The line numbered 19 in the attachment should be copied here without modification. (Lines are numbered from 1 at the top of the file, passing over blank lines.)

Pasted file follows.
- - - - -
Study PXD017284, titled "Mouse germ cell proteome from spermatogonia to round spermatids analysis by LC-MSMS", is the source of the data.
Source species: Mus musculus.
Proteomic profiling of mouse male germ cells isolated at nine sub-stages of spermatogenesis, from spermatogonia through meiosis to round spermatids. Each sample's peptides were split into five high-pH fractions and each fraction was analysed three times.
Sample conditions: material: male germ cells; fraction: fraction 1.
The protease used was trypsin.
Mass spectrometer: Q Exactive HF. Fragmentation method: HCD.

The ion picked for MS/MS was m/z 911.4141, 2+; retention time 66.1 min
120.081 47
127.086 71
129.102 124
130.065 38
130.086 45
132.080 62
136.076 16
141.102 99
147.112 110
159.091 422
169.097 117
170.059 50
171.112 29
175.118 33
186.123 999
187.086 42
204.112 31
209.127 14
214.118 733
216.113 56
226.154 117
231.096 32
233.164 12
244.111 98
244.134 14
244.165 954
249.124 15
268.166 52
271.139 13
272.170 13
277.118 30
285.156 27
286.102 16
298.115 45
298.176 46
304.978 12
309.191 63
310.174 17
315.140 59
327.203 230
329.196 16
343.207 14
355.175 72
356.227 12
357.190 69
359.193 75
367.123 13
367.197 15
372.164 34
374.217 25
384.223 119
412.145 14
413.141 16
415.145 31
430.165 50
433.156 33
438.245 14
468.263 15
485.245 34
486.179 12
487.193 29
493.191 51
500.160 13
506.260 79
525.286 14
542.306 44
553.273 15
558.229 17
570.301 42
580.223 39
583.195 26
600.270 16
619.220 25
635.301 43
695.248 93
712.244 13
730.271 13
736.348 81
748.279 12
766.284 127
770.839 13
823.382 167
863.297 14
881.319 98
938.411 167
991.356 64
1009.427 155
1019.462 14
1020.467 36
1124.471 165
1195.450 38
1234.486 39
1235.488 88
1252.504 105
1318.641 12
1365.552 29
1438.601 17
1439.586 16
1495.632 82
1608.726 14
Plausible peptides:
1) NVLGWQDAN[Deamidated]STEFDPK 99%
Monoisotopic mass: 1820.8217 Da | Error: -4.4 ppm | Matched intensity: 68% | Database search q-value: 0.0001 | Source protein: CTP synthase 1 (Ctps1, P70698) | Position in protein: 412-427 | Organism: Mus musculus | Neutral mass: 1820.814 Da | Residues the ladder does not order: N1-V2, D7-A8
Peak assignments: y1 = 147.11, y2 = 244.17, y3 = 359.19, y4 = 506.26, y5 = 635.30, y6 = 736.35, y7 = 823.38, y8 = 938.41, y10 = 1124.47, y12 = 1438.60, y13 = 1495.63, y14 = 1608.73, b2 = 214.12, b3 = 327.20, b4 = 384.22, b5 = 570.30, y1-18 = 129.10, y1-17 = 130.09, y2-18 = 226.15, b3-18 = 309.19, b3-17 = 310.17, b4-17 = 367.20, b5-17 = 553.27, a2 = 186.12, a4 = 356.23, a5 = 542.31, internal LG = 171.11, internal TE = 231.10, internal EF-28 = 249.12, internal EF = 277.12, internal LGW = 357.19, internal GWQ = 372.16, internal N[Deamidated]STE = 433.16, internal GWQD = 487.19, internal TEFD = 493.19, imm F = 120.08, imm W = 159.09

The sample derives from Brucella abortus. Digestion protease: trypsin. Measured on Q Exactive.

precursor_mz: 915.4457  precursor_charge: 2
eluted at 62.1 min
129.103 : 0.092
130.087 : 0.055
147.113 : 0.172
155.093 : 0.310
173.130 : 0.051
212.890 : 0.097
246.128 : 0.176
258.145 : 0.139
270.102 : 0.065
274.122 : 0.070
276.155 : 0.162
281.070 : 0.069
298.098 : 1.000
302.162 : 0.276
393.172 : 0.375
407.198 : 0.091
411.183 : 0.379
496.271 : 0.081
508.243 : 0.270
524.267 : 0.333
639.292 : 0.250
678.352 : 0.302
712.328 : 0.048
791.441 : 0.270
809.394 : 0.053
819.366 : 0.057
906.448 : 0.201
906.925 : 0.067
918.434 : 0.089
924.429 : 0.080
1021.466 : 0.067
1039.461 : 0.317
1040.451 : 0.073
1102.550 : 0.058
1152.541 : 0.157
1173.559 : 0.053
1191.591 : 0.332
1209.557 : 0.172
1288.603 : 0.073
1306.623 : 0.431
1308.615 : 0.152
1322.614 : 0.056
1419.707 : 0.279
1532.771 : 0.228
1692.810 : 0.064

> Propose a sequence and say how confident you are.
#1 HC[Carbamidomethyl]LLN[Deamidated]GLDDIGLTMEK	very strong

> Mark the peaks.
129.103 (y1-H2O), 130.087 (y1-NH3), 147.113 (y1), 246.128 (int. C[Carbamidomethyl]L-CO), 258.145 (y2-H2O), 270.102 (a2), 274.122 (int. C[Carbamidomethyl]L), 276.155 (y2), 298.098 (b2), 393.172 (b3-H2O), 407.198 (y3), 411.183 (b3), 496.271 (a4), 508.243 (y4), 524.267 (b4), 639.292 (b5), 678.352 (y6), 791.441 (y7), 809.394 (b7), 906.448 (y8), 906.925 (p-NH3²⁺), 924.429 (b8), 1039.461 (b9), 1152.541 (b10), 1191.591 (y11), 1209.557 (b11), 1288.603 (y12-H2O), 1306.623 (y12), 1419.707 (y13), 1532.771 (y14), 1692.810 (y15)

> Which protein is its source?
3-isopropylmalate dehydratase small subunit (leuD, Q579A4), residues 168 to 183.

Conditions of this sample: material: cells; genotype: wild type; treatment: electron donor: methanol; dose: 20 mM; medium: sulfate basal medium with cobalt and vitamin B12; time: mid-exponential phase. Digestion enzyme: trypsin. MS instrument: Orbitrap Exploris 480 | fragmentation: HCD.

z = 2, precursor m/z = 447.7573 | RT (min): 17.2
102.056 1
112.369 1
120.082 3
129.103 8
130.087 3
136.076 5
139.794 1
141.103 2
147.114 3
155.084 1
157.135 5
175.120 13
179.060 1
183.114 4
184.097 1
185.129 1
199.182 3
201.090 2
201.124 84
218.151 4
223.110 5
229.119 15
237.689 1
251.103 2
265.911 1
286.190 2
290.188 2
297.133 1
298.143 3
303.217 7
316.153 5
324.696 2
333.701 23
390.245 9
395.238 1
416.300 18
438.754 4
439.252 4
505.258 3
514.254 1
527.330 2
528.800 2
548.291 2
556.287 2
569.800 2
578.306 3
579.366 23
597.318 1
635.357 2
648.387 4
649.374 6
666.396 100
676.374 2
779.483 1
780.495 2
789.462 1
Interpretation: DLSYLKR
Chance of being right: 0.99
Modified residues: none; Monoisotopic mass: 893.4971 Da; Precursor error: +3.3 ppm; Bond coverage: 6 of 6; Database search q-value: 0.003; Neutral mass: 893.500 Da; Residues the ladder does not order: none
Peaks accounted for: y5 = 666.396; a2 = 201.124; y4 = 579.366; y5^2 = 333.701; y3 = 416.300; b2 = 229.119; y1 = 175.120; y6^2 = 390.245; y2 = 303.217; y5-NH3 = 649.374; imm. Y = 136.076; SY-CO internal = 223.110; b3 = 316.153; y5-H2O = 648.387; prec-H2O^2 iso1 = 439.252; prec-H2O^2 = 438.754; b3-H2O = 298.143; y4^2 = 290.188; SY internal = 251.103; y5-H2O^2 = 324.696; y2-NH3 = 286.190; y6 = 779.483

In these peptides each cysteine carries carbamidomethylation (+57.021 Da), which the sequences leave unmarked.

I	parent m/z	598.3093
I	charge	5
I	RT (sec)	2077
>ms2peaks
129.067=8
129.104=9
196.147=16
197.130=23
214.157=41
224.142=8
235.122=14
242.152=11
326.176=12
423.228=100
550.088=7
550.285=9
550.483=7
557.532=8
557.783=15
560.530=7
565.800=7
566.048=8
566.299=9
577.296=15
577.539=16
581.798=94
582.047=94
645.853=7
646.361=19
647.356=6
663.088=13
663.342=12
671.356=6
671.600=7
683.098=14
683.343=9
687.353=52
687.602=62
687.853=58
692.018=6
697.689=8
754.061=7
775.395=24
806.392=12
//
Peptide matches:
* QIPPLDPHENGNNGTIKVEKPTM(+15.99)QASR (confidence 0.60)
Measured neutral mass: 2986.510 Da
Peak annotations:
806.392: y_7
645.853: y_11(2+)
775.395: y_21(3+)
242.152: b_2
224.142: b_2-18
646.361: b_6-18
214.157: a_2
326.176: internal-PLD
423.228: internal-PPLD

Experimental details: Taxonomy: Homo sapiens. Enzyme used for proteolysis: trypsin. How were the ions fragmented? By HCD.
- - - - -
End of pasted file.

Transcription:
170.059 50